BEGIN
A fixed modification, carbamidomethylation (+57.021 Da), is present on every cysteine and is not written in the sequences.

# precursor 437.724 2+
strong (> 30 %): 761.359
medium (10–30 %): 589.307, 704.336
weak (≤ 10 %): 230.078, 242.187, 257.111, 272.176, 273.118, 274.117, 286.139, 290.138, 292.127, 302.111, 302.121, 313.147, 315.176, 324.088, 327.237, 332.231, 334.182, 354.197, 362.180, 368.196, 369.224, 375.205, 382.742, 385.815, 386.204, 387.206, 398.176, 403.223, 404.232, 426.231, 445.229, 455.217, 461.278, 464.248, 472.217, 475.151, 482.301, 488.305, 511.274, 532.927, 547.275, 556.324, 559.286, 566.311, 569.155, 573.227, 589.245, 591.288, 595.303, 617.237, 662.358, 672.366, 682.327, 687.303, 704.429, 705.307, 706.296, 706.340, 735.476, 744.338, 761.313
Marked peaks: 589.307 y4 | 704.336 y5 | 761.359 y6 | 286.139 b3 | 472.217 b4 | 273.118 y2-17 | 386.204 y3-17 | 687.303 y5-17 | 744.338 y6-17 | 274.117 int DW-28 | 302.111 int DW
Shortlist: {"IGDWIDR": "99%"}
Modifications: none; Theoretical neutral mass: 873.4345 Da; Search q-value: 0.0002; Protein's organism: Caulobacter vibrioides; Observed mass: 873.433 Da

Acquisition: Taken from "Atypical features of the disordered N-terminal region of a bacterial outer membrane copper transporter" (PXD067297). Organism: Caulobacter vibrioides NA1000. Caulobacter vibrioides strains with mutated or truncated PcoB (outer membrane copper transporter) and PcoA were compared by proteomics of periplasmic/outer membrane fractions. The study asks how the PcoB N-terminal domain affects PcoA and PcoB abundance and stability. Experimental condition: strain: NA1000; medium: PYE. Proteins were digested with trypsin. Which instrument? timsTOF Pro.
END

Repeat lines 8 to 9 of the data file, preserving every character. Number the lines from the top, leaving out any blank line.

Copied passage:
Modifications: none; Theoretical neutral mass: 873.4345 Da; Search q-value: 0.0002; Protein's organism: Caulobacter vibrioides; Observed mass: 873.433 Da

Acquisition: Taken from "Atypical features of the disordered N-terminal region of a bacterial outer membrane copper transporter" (PXD067297). Organism: Caulobacter vibrioides NA1000. Caulobacter vibrioides strains with mutated or truncated PcoB (outer membrane copper transporter) and PcoA were compared by proteomics of periplasmic/outer membrane fractions. The study asks how the PcoB N-terminal domain affects PcoA and PcoB abundance and stability. Experimental condition: strain: NA1000; medium: PYE. Proteins were digested with trypsin. Which instrument? timsTOF Pro.